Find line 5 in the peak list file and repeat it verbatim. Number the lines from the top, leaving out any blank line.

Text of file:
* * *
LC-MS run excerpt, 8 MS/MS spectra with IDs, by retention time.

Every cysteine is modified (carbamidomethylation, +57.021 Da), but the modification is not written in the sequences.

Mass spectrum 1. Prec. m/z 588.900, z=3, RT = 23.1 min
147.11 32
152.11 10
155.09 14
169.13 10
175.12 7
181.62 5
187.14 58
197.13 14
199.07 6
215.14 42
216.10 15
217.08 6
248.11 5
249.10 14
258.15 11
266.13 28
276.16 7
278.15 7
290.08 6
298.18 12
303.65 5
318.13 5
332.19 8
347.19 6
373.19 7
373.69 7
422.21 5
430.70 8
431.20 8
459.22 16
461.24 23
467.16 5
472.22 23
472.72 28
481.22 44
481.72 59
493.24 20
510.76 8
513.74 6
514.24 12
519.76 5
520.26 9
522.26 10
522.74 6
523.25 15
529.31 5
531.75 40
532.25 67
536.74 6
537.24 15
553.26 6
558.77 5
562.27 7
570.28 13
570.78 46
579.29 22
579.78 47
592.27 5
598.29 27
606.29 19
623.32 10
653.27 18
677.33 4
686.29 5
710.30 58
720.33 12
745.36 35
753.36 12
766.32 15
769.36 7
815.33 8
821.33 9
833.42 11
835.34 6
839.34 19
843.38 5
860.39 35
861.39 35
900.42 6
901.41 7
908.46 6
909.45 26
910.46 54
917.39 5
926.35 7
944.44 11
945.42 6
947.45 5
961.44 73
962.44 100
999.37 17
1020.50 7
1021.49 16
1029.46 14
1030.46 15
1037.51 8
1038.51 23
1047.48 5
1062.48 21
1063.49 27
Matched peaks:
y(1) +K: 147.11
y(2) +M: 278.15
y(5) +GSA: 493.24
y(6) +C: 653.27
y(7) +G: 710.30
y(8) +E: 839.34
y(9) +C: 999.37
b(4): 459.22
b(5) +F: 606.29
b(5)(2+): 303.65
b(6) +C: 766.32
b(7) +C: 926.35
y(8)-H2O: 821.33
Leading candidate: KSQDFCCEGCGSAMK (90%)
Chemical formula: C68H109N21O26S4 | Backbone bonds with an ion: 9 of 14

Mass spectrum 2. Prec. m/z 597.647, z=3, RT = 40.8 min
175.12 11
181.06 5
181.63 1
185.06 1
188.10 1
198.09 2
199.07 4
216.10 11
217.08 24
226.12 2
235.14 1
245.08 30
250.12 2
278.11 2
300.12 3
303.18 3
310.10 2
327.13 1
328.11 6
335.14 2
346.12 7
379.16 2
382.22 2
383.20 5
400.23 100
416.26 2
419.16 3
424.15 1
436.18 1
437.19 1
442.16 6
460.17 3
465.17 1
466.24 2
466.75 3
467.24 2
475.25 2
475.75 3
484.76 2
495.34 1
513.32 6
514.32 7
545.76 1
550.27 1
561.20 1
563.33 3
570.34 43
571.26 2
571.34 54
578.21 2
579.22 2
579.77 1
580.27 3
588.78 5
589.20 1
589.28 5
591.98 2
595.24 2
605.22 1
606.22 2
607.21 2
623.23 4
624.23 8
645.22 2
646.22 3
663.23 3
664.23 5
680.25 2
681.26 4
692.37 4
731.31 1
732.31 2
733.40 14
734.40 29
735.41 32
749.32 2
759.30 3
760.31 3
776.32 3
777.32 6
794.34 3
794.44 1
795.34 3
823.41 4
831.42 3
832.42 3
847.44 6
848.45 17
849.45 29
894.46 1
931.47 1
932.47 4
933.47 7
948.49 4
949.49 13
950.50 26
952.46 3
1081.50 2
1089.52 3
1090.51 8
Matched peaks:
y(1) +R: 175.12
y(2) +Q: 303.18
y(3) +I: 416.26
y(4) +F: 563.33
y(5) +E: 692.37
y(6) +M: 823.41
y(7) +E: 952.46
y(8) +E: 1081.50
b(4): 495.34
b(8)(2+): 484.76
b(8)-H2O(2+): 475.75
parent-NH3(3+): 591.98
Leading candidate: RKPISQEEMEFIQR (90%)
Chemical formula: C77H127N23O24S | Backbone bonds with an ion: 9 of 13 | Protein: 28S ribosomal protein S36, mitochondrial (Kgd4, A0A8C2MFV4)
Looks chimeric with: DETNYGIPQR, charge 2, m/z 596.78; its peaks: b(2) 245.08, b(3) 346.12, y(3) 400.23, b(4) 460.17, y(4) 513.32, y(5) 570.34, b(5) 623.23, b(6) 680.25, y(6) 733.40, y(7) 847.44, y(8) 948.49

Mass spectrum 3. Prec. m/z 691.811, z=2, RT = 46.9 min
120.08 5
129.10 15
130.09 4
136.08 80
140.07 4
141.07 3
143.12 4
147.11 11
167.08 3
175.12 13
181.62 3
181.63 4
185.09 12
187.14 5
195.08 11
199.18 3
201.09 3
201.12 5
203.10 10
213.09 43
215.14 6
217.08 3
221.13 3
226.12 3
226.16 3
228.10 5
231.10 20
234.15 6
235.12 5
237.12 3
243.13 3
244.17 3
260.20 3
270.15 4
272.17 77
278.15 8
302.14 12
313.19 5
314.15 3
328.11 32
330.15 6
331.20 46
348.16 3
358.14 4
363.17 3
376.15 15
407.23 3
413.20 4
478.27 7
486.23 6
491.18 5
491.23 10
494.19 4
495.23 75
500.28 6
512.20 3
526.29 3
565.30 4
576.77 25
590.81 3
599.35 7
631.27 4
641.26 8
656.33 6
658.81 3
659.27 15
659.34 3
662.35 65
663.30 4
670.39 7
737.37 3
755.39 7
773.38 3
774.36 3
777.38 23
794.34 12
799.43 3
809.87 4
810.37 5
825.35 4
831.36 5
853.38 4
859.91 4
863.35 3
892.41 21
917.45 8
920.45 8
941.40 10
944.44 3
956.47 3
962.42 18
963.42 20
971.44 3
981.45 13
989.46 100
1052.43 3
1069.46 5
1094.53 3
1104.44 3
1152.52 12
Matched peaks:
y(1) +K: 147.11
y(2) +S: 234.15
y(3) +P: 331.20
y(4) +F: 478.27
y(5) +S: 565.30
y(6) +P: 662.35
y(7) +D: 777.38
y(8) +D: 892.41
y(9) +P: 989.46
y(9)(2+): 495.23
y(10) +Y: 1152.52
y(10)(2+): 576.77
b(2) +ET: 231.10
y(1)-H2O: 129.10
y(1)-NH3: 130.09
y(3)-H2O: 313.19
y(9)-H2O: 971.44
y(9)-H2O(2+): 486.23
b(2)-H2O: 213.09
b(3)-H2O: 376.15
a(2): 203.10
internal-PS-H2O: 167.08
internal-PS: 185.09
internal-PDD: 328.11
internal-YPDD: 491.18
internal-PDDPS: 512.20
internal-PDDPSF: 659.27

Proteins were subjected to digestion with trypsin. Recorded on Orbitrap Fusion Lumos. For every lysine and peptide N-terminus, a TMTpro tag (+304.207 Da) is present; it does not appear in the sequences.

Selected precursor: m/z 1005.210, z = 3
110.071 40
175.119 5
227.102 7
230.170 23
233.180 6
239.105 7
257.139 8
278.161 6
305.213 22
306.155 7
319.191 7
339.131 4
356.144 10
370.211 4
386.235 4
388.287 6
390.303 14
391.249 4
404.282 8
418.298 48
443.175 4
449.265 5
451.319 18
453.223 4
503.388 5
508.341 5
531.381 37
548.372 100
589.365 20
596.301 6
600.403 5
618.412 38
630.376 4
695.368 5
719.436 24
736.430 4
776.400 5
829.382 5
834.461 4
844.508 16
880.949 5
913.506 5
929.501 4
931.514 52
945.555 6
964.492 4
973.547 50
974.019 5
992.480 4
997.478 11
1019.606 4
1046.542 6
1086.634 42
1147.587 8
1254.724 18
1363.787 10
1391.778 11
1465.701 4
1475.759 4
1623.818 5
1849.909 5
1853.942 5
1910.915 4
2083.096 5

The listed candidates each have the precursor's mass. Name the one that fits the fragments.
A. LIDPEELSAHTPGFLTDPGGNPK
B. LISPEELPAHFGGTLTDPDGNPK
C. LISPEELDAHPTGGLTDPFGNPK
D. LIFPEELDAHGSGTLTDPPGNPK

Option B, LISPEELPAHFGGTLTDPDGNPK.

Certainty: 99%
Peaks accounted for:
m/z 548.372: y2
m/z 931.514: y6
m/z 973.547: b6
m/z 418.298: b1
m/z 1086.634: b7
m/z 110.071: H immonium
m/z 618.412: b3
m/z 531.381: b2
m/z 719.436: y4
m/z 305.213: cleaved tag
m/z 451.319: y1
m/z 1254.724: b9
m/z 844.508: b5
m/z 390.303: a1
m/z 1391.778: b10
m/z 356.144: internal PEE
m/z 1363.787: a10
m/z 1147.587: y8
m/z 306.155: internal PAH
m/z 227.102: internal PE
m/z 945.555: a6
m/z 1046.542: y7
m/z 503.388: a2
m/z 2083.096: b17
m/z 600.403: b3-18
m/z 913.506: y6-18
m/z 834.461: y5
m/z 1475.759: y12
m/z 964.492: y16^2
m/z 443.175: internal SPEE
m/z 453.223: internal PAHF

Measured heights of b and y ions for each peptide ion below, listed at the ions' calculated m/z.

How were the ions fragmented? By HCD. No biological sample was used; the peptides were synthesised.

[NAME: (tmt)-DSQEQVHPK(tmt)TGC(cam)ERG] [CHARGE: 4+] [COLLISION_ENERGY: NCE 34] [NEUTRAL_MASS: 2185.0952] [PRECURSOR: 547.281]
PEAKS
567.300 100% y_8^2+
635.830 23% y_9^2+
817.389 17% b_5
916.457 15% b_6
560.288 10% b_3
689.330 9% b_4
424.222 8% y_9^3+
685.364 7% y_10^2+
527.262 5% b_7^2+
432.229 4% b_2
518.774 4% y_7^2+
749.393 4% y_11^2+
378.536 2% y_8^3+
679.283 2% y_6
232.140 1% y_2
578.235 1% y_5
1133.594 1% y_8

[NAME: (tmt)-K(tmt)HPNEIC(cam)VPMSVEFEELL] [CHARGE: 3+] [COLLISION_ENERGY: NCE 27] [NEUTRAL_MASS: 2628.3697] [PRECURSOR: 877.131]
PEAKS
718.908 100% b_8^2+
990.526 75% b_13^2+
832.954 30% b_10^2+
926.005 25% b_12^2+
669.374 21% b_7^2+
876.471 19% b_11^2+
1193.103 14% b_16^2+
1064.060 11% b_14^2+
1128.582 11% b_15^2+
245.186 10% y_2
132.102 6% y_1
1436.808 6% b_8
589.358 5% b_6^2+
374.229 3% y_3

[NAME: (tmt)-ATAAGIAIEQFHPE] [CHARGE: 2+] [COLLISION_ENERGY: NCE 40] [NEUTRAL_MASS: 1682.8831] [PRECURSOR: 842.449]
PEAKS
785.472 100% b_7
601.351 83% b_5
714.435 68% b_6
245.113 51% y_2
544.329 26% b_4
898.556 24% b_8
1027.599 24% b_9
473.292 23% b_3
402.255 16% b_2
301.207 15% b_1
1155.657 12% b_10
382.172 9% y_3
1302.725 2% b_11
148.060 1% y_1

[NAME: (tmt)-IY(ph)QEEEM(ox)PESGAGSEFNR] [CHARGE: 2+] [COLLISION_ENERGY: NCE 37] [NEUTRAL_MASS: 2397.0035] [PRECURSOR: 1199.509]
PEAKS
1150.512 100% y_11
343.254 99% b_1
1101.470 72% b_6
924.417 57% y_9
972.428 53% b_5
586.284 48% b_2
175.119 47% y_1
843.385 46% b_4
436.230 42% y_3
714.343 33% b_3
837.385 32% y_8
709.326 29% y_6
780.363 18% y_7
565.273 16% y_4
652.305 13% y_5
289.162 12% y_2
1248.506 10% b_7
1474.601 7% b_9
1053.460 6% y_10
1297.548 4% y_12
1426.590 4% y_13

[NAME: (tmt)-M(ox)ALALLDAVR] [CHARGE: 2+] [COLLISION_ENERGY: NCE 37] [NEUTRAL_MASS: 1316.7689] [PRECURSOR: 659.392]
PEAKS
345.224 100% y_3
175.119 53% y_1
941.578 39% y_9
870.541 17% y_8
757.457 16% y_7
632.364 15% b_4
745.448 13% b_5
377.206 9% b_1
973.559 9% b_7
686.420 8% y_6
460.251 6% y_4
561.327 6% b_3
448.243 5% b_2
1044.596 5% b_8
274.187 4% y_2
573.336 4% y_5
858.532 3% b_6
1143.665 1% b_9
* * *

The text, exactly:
152.11 10